Job offersmore »
- Technical Sales Representative Trainee - Ancaster, Ontario
- International Account Manager City Farming - Horticulture LED Solutions
- CEO for a leading Agri-Business working on an international basis
- Greenhouse Operations Lead - Alberta, Canada
- Commercial Head Grower - Newark, NJ (USA)
- IPM & Pollination Specialist (ornamentals) - Western Europe
- Regional Sales Manager - USA
- General Manager Operations - Australia
- International Account manager Horticulture LED Solutions - Netherlands
- Plant Specialist Horticulture Northern Europe
Top 5 - yesterday
- No news has been published yesterday.
Top 5 - last week
- One million square foot cannabis production facility to be built in Australia
- NatureFresh Farms develops unconventional pest management methods
- Rough introduces the HopsHouse: a single-solution hydroponic hops greenhouses
- Dutch police raids greenhouses in heroin investigation
- Protected Cropping Australia appoints new board
Top 5 - last month
Exchange ratesmore »
Coir block becomes welcome alternative substrate for in-house propagationAs the demand for sustainable production is on the rise throughout the entire horticultural industry, many suppliers are developing sustainable innovations. The coir propagation block for vegetable young plants can be seen as one of them, and thanks to in-house plant propagation it can become a very interesting alternative to it's stone wool competitor.
Coir propagation blocks aren't completely new, they have been around for some years now. But as many growers and plant propagators still rely on stone wool, it can still be seen as a niche that has not been fully adapted by the entire industry.
The reason for this lies in the past; many suppliers of coir entered the market with a wide selection of propagation blocks, all with different sizes, properties and compounds; a thorn in the side of young plant propagators as the product they were used to working with [stone wool] was much more stable and of a constant quality. As well as this, many of the automated processes in the nursery were already designed for stone wool; so young plant growers didn't feel much for coir propagation blocks.
But when you walk around on a trade show like IPM Essen or the Fruit Logistica, you will still see a lot of coir propagation blocks. According to Shan Halamba of Riococo, the demand for Riococo coir blocks are larger than ever.
Logical next step"Coir slabs have become very popular and are well accepted by the professional greenhouse growers throughout the world. The growers are fully aware of the advantages of coir growing media and now they are asking for a 100 percent coir based combination. A coir propagation block is a logical next step"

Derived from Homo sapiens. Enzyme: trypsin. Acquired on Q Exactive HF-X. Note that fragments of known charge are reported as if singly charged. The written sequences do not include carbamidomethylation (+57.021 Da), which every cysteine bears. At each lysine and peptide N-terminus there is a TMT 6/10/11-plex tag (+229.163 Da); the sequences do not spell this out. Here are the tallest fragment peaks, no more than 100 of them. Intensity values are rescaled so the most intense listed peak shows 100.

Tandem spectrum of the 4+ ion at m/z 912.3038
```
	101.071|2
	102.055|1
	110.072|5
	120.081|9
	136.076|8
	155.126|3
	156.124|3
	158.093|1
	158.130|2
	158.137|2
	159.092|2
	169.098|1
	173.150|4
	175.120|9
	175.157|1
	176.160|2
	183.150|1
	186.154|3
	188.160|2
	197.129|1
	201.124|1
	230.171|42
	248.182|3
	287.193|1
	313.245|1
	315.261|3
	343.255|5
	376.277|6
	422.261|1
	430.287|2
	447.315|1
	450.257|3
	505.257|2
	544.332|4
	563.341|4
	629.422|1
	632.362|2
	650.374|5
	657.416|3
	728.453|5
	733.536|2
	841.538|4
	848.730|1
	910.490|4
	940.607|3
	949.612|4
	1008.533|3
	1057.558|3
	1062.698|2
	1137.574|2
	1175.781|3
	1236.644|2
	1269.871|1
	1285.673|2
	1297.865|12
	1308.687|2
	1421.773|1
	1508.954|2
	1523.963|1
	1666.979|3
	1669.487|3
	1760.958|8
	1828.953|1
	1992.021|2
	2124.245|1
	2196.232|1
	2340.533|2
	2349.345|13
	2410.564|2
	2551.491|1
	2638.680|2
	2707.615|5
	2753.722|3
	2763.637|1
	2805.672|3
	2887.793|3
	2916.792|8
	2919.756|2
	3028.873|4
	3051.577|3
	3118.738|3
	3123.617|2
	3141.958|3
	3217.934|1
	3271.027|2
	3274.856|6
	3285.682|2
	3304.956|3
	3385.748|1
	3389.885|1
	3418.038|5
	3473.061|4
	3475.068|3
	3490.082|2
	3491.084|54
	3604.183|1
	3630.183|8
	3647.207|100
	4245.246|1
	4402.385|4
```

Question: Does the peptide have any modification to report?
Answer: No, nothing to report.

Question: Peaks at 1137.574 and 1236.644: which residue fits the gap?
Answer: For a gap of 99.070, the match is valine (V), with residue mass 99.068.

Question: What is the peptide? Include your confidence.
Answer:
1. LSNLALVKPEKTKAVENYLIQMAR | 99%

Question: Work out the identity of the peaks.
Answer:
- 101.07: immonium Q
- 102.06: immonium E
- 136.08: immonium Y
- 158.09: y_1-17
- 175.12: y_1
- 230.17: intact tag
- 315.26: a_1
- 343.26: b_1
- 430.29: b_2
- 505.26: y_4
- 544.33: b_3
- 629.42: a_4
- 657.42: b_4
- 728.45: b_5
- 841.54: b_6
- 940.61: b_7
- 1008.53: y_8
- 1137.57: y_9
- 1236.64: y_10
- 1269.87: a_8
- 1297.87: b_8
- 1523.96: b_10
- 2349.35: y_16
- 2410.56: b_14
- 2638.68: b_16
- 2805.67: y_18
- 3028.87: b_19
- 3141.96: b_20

As more and more growers are now taking care of their own young plant propagation, Riococo decided to focus on the development of a 'perfect' propagation cube. "The biggest advantage of coir is that, with the right balance of ingredients, you can make a product that makes it very easy to grow," said Shan. "We already have this right balance in our slabs, but now we have also developed a perfect mix for our propagation blocks as well."
Edgar Leyton of Leyton Greenhouse Supply (distributor and consultant for Riococo in Mexico), together with Ing. Leonor Ortega of Finka's propagation greenhouse.
Minimal input"With minimal input from the grower, crops like bell pepper, cucumber and tomato will start rooting within a few days after seeding," said Shan. "The right mix packed together with a biodegradable material that still is very strong and easy to handle."
Over the last year, Riococo conducted several trials with growers all over the world, and shortly after this, large operations started working with the Riococo starter blocks.
"Growers in Japan and the Bahamas switched completely to our coir cubes", Shan said. "Right now we are also conducting trials with Mexican, USA and Canadian growers.
Trials at FinkaOne of the growers in Mexico that is experimenting with the Riococo cubes is Finka, a well known high tech greenhouse with several facilities at the AgroPark in Queretaro.
Ing. Leonor Ortega is in charge of the young plant propagation at Finka. The greenhouse vegetable grower propagates it's own young plants in a high tech nursery facility.
Ortega was asked by Riococo to run trials to compare the coco blocks with the conventional stone wool propagation. "The people at Finka have a lot of knowledge on vegetable propagation," said Shan. "Commercial trials with qualified growers like Finka is an important part of our plan to continue to develop a product line with products that growers want."
According to Finka's Ortega, the rooting in the coco cubes was remarkably faster. "We see more and bigger roots in the first three weeks after sowing. On the other hand, the stone cubes require less water and fertilizer. The coir cubes demand a different irrigation strategy. In our nursery we work with an ebb and flood irrigation system which perfectly works with a stone wool cube. We think that it will be possible to use coir cubes in combination with an ebb and floor system as well, but you will need to develop a perfect watering strategy."
Critical feedback"We are not afraid of critical feedback, because eventually we want to improve the blocks, otherwise it wouldn't make sense to run trials," said Riococo's Shan Halamba.
"Thanks to partners like Finka, we have the ability to test our products in true grower settings. These trial opportunities are extremely valuable in our quest to develop products that work with the tools, strategies and technologies that already exist in the commercial greenhouse market today."
To learn more about Riococo coir substrate, please visit www.riococo.com or send an e-mail to email@example.com
Other news in this sector: